Although Ritter does not state this, some evidence for the view that the Baath Party is still in charge could be deduced from the seamless transition that Iraq made from a conventional war against the foreign aggressors to a guerrilla resistance. Normally one would expect to see an interregnum as the defeated people come to terms with the disaster that has overtaken them. However, in Iraq, as the casualty figures show, the war did not end, it simply shifted from a conventional defence against aggression to a guerrilla one.
However, the first problem here is that if the Baath Party was providing the impetus for the resistance it is surely inconceivable that they would not have set up a resistance front of some kind by now. It probably would not call itself the Baath Party, so as to attract as many nationalist followers as possible, and it would probably have as its titular head an individual not directly connected to the party. However, it would be claiming to be the legitimate government of Iraq, it would be demanding to take that country’s seat at the United Nations and its spokesmen would be appearing on our television screens every evening. The Baathists may very well have been the thugs that George W. Bush and his poodle in London claimed, but there is a no evidence to suggest that they were so stupid as to not realise the propaganda value that having an underground government would bring.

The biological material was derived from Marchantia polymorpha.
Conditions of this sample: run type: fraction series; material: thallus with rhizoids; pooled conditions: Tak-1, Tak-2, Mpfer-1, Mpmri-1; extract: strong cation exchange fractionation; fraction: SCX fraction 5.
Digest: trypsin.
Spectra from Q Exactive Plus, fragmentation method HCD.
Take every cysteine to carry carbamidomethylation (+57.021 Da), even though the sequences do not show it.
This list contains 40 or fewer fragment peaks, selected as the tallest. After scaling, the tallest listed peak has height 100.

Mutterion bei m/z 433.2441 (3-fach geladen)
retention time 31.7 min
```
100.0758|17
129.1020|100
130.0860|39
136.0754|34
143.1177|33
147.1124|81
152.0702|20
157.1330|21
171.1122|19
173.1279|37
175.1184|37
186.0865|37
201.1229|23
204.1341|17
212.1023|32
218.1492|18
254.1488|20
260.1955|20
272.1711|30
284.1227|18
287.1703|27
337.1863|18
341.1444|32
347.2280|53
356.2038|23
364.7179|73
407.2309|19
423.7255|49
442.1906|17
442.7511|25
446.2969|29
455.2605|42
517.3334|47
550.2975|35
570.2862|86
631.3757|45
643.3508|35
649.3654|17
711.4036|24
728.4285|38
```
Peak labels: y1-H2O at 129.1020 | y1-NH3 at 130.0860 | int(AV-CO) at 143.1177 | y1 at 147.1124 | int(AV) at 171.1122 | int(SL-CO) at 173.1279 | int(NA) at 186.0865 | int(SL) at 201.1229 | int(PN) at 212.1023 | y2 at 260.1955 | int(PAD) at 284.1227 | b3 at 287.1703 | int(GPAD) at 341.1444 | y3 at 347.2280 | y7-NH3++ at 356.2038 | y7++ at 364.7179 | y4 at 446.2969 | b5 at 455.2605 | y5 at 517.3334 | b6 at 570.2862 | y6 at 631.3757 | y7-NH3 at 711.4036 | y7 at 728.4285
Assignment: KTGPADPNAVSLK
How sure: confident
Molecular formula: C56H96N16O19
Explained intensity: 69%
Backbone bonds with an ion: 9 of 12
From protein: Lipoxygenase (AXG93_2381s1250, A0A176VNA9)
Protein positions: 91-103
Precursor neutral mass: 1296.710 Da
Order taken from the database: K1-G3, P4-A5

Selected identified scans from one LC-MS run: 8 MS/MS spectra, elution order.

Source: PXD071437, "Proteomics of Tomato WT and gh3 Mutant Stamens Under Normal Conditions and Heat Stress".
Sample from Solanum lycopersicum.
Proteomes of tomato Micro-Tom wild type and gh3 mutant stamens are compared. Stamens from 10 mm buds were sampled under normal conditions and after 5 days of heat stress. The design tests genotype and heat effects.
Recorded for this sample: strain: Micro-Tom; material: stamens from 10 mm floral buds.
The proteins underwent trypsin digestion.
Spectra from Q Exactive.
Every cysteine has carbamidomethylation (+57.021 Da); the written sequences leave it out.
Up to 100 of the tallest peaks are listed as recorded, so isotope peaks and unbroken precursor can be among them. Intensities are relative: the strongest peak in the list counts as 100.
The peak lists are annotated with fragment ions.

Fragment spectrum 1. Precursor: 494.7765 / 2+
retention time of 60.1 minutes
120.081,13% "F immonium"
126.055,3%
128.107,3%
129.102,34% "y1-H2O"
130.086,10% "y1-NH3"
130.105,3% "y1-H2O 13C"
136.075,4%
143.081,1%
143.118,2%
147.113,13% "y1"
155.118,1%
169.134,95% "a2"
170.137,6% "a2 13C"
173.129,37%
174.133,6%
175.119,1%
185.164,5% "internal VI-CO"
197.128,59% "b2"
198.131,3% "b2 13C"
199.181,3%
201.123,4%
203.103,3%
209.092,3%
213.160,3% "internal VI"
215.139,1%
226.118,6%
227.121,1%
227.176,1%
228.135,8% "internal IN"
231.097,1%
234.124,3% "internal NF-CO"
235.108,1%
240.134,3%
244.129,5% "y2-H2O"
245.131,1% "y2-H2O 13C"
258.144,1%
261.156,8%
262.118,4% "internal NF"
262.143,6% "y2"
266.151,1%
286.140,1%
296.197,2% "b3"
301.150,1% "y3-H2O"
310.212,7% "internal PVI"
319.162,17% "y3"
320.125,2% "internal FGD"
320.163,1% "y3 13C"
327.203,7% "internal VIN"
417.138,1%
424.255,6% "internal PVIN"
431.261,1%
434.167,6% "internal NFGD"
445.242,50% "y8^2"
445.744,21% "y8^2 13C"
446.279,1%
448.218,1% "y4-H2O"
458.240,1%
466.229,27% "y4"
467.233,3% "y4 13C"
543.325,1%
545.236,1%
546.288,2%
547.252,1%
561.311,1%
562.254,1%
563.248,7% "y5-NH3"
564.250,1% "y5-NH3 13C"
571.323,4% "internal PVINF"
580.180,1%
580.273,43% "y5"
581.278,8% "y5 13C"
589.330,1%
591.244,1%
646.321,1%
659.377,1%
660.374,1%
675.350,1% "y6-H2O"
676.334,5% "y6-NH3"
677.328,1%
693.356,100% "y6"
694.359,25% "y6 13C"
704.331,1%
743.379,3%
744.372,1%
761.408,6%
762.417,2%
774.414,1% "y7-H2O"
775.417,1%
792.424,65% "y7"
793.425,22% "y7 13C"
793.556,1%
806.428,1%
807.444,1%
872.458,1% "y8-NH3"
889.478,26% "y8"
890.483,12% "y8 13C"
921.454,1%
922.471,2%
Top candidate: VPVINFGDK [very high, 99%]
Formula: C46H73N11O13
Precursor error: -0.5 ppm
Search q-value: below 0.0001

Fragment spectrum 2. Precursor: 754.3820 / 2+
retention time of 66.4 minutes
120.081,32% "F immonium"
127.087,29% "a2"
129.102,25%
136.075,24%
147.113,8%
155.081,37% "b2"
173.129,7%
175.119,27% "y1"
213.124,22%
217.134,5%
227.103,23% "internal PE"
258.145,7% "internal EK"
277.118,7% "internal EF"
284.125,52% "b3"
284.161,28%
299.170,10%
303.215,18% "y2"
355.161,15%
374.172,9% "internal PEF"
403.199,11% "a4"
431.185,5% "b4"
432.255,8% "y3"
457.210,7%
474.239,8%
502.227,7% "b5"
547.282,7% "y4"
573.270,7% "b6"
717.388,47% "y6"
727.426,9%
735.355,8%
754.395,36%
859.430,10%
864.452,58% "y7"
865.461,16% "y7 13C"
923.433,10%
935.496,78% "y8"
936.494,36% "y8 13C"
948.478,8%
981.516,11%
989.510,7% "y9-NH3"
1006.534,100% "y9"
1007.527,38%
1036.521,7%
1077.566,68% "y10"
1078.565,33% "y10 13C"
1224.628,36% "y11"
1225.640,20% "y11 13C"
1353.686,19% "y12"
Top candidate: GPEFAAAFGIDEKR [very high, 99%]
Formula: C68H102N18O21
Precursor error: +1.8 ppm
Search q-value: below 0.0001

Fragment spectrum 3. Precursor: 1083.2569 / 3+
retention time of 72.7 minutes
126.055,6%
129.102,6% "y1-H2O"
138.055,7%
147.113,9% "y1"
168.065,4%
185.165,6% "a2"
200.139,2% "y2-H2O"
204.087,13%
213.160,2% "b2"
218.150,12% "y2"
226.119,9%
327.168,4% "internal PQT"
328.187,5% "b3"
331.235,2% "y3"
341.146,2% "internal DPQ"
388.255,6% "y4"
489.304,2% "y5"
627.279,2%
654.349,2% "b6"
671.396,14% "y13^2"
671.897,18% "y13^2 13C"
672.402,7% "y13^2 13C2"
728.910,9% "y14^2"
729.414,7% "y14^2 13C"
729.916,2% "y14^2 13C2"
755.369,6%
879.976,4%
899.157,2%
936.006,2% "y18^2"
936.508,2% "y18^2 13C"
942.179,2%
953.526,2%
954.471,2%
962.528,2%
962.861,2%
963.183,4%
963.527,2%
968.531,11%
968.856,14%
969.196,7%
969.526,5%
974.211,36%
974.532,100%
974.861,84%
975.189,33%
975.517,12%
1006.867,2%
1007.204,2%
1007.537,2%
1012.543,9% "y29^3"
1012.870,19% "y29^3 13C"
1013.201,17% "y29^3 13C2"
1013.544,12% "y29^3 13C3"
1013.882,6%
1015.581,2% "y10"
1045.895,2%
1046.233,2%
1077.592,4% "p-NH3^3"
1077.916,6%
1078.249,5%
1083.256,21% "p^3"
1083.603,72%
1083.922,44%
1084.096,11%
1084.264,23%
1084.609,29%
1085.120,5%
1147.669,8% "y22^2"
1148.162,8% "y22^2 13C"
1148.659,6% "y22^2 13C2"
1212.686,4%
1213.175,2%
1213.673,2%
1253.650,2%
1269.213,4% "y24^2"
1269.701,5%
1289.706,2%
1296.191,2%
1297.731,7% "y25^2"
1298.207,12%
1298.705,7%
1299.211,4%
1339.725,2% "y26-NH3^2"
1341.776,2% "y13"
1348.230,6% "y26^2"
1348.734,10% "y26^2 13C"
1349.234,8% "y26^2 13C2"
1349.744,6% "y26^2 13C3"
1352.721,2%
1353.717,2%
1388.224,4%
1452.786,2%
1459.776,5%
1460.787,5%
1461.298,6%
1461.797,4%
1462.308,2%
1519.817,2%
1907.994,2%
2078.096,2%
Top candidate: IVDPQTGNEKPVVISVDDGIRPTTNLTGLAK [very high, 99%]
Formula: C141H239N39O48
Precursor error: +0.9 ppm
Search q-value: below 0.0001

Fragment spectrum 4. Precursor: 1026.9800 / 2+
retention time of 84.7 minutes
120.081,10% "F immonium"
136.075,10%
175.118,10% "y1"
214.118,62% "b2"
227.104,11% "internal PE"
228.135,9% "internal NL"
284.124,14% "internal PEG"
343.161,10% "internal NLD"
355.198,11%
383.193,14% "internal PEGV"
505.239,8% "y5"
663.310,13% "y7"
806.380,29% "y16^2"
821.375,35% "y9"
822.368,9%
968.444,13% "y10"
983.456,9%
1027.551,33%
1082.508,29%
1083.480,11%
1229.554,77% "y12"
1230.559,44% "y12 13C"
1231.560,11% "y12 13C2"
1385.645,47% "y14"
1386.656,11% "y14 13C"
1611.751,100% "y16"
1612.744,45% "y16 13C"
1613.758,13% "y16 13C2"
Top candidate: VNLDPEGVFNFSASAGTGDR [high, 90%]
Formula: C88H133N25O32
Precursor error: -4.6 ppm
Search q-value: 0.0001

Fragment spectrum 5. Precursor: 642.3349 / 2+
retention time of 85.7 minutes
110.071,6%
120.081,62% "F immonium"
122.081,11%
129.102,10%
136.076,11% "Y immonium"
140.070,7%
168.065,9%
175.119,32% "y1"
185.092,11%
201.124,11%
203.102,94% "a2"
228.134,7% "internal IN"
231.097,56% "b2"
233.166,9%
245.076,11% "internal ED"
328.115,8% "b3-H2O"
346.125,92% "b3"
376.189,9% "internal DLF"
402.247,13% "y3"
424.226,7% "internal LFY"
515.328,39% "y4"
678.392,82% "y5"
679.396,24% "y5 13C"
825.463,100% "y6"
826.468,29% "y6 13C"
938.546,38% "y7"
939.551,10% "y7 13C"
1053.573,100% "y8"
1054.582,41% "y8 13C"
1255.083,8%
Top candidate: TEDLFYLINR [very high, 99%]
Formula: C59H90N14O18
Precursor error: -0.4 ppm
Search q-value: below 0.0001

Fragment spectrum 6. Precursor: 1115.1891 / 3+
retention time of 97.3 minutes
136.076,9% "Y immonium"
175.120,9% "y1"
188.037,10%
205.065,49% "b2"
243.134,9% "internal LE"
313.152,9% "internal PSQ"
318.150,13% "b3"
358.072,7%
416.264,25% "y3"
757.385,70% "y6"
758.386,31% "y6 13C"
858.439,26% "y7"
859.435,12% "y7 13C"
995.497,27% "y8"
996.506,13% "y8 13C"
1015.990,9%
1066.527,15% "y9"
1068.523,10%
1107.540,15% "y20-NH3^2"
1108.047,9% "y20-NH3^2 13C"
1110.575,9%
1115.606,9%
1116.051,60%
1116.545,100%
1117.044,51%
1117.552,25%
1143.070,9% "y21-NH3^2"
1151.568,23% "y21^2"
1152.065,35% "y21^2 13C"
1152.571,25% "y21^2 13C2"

Another problem is that Fallujah erupted not as a result of any well orchestrated insurrection, but because the Americans killed 18 demonstrators in April 2003. That casual act of brutality came on top of house raids, road blocks and body searches, events which had already alienated the population, anyway. What began with children throwing stones then spread to men firing rifles, but it was a resistance that grew; it did not suddenly explode, fully-formed, into life.
What was true of Fallujah was true of other cities as well. The city of Hit actually welcomed the invaders until house searches led to stone throwing and then a single grenade attack on American forces. The American response was to swamp the town with soldiers in May of 2003. The people rose up in what one correspondent called "the first popular uprising against the US occupation". In the ensuing street battles some five American soldiers and an unknown number of Iraqis were killed.
To make matters even more interesting, of the insurgent leadership that has emerged, most if not all are people who were actually persecuted and who lost family members under the old order. The case of the young Shia radical Muqtada al-Sadr is probably the best known in the West. He lost his father, two brothers and an uncle to Saddam Hussein, but that did not stop him from raising an insurgent force to fight the Americans. Less well known is the tribal sheik who seems to be acting as the spokesman for the insurgents in Fallujah. Sheikh Abdullah al-Janabi is now wanted by the Americans, a situation not unfamiliar to him since as he remarked to a journalist, “during Saddam’s time I was tortured and prevented from preaching. If you say the truth you will become an outlaw and wanted. Saddam was unjust and the Americans are also unjust. That is why I am wanted”.